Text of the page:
Tuesday, we went to Salisbury and the Cathedral there. We had a special ticket to tour the tower, and I wasn't really sure what to expect, but it was seriously cool! We climbed many, tiny stone and wooden steps and got to see the attic areas as well as inside the tower, all the way up to the top, where we stood on a tiny, tiny ledge and looked out over the countryside. When I go inside a cathedral, the effect is very magical in a way. My mind knows it's just a building, but my eyes soar up and take in the light and the lines, and it seems like so much more. On this tour, we got to see how the magic happened all those centuries ago, when it was real men building a real building with construction principles that are still used today, and had the skill and the drive to do the things that make the magic for people like me.

The tower was a later addition, and it's quite a feat of engineering. We got to hear the bells, see the ancient, hand-hewn beams, and find out a few fun secrets, like the Fox Face. Finally, we stepped out onto that aforementioned ledge and could see for literally miles. Old Sarum (famous and ancient hill fort site) was one direction. Downtown Salisbury was another. It was a gorgeous day, and a totally worthwhile tour.

Salisbury is a major cathedral, with lots of important political and historical connections. One notable reason to visit is that a copy of the Magna Carta is on display there. If you don't know what the Magna Carta is, I invite you to look it up, because it actually matters in your life today, 800 years after it was written. It resides in a wonderful space called the Chapter House, which is the sort of room I would love to sit in for hours and just look around.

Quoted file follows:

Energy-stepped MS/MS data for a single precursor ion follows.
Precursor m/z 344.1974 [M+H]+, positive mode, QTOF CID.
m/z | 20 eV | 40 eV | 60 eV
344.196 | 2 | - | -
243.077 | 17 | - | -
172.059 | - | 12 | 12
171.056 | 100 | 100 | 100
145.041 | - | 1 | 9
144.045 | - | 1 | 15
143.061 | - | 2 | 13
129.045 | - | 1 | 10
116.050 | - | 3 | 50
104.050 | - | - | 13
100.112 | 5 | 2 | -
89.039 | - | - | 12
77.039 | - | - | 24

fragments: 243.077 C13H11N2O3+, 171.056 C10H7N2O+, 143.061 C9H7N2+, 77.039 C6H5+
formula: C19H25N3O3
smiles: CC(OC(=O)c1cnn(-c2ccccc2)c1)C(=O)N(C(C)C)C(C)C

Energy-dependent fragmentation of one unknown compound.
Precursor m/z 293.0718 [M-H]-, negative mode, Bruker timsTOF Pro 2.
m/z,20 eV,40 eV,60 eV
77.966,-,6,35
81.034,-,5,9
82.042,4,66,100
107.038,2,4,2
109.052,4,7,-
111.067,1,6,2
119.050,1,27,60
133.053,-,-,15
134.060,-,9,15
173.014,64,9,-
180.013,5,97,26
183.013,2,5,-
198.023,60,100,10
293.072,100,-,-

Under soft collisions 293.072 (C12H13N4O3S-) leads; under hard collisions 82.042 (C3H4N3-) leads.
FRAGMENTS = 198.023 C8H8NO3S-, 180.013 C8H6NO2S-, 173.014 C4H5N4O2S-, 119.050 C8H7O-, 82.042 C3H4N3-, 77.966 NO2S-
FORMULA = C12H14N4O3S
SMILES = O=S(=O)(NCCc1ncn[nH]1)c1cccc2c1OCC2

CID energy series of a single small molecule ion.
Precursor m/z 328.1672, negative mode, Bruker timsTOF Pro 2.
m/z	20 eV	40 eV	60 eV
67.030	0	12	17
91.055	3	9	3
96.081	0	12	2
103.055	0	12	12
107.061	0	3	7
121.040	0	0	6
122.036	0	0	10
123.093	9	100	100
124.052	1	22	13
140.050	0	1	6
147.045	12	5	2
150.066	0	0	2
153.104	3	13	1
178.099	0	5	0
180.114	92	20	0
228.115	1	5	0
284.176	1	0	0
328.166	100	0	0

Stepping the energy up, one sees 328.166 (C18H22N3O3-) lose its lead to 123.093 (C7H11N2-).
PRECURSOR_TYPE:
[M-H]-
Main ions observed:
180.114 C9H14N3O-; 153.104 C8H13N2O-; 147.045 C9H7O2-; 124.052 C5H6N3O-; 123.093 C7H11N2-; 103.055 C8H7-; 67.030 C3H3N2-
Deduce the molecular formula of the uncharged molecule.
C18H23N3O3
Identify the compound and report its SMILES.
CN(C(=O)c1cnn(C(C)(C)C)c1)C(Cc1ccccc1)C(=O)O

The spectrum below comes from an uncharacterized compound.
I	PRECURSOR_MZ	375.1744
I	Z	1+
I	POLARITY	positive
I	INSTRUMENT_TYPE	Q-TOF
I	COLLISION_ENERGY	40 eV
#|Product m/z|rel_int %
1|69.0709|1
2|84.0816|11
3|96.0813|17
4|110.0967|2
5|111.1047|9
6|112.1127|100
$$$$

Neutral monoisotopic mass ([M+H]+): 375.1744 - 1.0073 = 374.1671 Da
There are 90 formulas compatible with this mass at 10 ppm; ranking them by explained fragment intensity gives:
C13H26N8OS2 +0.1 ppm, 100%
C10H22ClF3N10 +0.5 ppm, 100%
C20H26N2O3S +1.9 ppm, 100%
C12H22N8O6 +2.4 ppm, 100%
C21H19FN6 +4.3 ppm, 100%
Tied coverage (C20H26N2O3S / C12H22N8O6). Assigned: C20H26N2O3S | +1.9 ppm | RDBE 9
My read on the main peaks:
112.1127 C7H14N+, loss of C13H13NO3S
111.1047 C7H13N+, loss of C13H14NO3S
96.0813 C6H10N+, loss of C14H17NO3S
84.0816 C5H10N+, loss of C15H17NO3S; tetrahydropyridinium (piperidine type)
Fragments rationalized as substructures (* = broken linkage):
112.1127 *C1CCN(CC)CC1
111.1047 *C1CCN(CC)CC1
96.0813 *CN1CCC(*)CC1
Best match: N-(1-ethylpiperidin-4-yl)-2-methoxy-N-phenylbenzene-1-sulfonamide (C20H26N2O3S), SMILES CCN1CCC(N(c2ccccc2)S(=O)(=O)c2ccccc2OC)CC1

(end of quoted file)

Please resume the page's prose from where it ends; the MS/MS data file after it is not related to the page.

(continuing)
Wednesday, we took the day off from tours. I got some work done, Erin got some work done, and all was well. Lila and I took a sweet walk to the next little town, which I loved. We took the path at the end of the street, walked through some trees, under a highway, and came out inside a snowglobe, or on a piece of painted china, I swear. This was a real little town, with people's regular old cars parked in front, but the houses-sigh! and the walls! and the thatched roofs! and the old church with lichen-covered tombstones moldering in the moss. Oh my word. Book illustrations come to life. One woman I talked to was astonished that I found England so beautiful. She described it as slow, crowded, and cranky. I totally get that I'm looking through the sparkly lenses of an outsider, but man, I sure hope I would find joy in living in such a lovely place as Clatford.

Here are the photos.

Yes, you've seen this in a movie. Chatsworth was one of
several locations to play Pemberley in the 2007 film version
of Pride and Prejudice. 

The hall of statuary from the film. They had to move the
veiled lady out because everyone touched that veil to
see if it was really stone. 
An example of the magic of Chatsworth's gardens. Hello BBC?